Allegations of widespread corruption in Russia are not a new phenomenon. However, as Sergey Guriev, a leading Russian economist and former Rector of the New Economic School of Moscow, pointed out in a speech delivered at Columbia University this past Friday, the problems facing the Russian, while endemic and deeply ingrained, can be ascribed to three principal dysfunctions: low industrial optimism, high capital flight and poor performance by Russian companies on the stock markets.
Industrial optimism, while not commonly used by states in order to determine economic performance, is an element that the Russian government has utilized in order to correctly gauge current economic output and, based on future output trends, calculate in which direction its industry may move in the future. Russia’s poor performance in its own Industrial Optimism Index can be directly attributed to corruption. Swift vacillations in demand due to an uncertain investing climate and oft-changing pricing structures have deterred international enterprises from transacting business and purchasing goods from Moscow, while slowing demand and economic output have created domestic concerns surrounding growth prospects and the viability of the Russian market to thrive unencumbered.
Capital flight, or the flow of funds leaving the Russian market, has reached an all-time high. In 2013, more than $63 billion in funds streamed out of the Russian market, as more and more investors came to doubt the ability to freely invest in the Russian economy. Bloomberg recently reported that the Russian stock market fell to record lows in January as a result of foreign companies withdrawing from emerging markets within Russia.
The relative decline of companies of the magnitude of Gazprom, the gas extraction giant and great hope for the Russian economy has been faced with allegations ranging from widespread mismanagement to collusion with the Russian government. Gazprom has, in instances, cut off the supply of gas to nations that speak out against Moscow, and heavy subsidization by the Russian government has created anti-competitive prices in the Russian gas and oil market.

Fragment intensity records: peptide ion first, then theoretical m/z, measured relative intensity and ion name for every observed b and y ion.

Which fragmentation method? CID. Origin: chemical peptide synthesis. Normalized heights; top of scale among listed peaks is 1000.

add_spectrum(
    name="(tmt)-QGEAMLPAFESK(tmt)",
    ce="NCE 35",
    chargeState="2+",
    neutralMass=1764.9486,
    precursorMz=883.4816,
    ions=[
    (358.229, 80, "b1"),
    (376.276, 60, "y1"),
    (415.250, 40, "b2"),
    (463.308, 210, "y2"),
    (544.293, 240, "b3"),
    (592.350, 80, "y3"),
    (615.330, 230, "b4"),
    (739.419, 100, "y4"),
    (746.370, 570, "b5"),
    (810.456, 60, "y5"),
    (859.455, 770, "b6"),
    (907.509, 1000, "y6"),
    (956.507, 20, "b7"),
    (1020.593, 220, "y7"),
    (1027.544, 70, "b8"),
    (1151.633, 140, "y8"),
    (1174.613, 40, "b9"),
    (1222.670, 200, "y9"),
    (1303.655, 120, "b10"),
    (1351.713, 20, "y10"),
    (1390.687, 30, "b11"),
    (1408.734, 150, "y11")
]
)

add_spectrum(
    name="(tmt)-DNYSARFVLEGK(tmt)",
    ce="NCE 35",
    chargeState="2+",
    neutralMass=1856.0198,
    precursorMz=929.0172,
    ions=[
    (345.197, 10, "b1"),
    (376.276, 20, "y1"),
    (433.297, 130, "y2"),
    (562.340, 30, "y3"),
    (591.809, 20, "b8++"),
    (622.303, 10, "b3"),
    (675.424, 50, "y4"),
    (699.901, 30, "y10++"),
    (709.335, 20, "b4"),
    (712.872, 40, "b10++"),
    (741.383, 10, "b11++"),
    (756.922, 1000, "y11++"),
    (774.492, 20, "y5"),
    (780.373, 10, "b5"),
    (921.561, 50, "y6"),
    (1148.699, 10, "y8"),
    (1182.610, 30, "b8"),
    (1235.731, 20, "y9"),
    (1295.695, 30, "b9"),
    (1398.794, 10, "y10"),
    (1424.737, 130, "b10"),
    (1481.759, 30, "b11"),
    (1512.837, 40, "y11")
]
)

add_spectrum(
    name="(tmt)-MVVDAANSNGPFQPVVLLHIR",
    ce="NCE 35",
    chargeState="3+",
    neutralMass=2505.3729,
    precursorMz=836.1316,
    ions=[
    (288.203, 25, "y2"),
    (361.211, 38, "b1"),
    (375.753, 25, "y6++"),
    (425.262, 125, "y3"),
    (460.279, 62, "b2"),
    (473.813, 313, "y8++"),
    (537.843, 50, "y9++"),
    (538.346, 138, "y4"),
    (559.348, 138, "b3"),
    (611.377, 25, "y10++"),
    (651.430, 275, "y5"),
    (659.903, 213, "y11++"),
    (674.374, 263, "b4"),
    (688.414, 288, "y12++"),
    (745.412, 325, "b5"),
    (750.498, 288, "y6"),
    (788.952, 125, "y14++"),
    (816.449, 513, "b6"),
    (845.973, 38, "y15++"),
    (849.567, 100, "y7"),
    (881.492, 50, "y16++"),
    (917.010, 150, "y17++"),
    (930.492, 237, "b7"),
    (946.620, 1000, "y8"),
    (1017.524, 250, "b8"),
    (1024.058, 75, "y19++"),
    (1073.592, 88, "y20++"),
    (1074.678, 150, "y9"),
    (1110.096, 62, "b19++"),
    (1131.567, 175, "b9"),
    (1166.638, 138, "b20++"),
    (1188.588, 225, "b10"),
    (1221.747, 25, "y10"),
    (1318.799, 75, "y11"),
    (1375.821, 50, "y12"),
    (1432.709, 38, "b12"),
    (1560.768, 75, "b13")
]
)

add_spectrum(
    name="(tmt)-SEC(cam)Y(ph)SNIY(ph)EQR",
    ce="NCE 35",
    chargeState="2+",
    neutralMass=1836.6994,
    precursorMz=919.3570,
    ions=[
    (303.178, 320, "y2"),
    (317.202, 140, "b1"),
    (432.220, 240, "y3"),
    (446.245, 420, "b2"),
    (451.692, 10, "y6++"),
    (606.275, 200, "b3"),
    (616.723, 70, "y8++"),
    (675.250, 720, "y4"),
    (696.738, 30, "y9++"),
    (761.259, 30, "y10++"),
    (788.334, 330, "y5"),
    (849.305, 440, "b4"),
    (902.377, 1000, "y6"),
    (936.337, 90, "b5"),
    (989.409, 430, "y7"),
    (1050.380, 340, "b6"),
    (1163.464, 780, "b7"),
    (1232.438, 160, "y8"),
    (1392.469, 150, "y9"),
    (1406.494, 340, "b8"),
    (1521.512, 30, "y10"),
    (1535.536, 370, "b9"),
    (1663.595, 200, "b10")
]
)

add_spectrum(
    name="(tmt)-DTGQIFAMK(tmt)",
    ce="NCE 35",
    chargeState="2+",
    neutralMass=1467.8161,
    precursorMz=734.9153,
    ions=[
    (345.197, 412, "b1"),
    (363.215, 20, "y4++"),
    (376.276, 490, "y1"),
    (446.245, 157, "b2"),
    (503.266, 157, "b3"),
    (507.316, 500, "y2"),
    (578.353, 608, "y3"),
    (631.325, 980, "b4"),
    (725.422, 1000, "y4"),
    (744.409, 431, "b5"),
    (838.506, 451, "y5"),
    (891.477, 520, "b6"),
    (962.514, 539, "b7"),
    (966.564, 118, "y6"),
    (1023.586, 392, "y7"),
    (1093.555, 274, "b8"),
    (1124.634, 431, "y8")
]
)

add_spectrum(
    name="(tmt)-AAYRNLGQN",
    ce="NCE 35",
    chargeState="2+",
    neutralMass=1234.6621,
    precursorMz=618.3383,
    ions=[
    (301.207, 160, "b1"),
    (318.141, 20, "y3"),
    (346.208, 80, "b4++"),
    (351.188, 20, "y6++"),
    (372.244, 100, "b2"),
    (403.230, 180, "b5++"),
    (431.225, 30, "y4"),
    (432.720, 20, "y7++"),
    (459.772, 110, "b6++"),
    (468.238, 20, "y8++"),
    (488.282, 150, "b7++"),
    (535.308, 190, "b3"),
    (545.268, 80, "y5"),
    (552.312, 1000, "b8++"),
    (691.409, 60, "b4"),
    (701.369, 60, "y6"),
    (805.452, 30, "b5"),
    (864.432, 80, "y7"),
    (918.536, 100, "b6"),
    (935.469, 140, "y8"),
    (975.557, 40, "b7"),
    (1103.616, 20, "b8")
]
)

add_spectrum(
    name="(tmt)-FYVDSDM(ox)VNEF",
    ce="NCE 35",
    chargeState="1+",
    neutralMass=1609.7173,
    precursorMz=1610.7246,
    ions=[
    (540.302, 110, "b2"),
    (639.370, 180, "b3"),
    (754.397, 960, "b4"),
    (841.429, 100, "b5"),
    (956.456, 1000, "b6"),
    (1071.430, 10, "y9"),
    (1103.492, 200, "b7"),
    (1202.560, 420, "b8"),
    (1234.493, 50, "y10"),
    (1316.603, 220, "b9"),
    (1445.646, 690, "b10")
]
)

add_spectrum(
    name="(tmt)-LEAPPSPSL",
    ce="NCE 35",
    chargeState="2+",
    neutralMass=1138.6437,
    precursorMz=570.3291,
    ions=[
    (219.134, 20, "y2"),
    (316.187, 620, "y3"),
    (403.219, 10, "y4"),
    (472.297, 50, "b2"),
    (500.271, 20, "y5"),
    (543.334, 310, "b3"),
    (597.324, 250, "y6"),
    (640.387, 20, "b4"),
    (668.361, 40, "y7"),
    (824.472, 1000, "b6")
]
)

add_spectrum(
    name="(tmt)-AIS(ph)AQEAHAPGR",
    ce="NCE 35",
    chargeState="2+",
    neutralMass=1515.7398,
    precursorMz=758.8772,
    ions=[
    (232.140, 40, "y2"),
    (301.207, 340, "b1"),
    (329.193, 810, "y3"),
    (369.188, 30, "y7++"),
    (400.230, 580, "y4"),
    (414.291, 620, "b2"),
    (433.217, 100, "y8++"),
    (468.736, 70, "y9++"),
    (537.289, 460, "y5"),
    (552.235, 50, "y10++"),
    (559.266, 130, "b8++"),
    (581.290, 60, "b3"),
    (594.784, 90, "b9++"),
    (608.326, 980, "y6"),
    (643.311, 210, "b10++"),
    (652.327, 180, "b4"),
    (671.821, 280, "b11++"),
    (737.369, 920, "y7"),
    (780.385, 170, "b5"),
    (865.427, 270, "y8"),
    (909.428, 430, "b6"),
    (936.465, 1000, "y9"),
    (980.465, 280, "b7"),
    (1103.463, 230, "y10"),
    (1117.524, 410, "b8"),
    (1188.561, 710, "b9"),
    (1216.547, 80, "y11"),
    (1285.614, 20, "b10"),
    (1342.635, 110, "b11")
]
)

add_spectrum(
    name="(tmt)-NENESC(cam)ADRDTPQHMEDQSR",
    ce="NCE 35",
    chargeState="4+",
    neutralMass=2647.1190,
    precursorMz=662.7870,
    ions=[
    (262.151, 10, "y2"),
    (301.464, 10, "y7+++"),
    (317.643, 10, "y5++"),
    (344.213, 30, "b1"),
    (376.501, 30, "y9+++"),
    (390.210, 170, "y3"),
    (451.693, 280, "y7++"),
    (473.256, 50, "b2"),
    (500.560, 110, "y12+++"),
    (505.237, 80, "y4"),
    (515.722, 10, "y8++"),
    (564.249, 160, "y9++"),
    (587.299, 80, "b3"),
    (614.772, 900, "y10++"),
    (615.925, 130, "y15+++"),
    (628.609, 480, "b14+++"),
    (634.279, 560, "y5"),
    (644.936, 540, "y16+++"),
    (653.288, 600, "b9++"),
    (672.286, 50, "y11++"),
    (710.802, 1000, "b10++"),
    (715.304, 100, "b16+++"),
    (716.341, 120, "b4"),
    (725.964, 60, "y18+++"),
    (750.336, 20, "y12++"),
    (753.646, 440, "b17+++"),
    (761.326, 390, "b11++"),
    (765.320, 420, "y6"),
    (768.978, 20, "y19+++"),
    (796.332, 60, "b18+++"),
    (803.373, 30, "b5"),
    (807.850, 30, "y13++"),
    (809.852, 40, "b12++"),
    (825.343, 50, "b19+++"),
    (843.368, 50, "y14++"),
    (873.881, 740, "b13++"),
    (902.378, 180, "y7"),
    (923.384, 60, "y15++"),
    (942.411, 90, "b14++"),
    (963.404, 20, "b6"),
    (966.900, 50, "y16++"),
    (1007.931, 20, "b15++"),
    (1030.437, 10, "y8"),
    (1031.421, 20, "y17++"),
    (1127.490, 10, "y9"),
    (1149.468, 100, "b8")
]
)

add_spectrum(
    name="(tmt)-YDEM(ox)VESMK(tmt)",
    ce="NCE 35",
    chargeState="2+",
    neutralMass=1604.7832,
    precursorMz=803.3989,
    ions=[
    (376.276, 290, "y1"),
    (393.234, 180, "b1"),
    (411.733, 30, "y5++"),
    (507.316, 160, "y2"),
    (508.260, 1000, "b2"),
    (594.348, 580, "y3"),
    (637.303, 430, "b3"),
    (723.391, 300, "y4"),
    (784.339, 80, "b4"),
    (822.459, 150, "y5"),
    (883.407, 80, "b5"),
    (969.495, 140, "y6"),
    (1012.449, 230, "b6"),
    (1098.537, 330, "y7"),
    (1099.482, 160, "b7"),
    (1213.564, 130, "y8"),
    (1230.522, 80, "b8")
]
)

Guriev, who fled Russia in 2012 after reports emerged that he was being investigated for his political affiliations, asserts that, in spite of the problems facing the Russian economy, the fact that “these problems are known” furnish the current Russian government an opportunity to resolve deeply ingrained issues before they become worse.
- In a move that highlights the degree to which Central Asian nations remain closely bound to Russian financial markets, the National Bank of Kazakhstan has devalued its currency, the tenge, by 18.9 percent. The rapid devaluation of the tenge directly correlates to drops in value of the Russian Ruble, and makes apparent the Kazakh dependency on Russia business. The drop in value is expected to trigger similar devaluations, with the Ukrainian hyrvnia seen as “the next likely candidate for devaluation,” as the formerly Soviet states scramble to retain relevance in the Russian market.
- The Eurasia Review reports on a set of disconcerting restrictions on freedoms of expression and religion that were ratified in virtue of a decree issued Monday by Uzbek authorities. Though reports such as those issued by the Europe and Eurasia Media Sustainability Index have documented the oppression and deprivation of human rights common in Uzbekistan, the ratification of legal norms that expressly prohibits the “distribution of all such [Religious] materials” and grants the Uzbek Religious Affairs Committee the right to restrict and control religious imported religious materials as well as any materials developed within the country.
- Ukrainian protestors and Ukraine’s public prosecutor’s office have agreed to the terms of a deal that establishes that all anti-government protestors will be provided amnesty in exchange for the protestors’ abandonment of the Kyiv City Hall, which had been occupied for more than two months. The agreement marks the second agreement brokered between the two sides, but does little to allay concerns surrounding a possible Ukrainian default or provide a blueprint for a long term deal, as both sides of the conflict look to respective sponsors for further aid.
- Leaders of the Tajik and Farsi Parliaments met to discuss increased bilateral cooperation during the 9th Meeting of the Organization of the Islamic Cooperation Inter-Parliamentary Union. Sentiments expressed in meeting echo previous statements made by Tajik President Emomali Rahmon urging for stronger ties between the two nations. Although claims of money laundering and the widespread use of illicit financial practices have cast doubt on the legitimacy of relations between the two nations, Iran’s already strong stake in the Tajik economy is expected to grow as collaboration in infrastructure and energy continues to augment.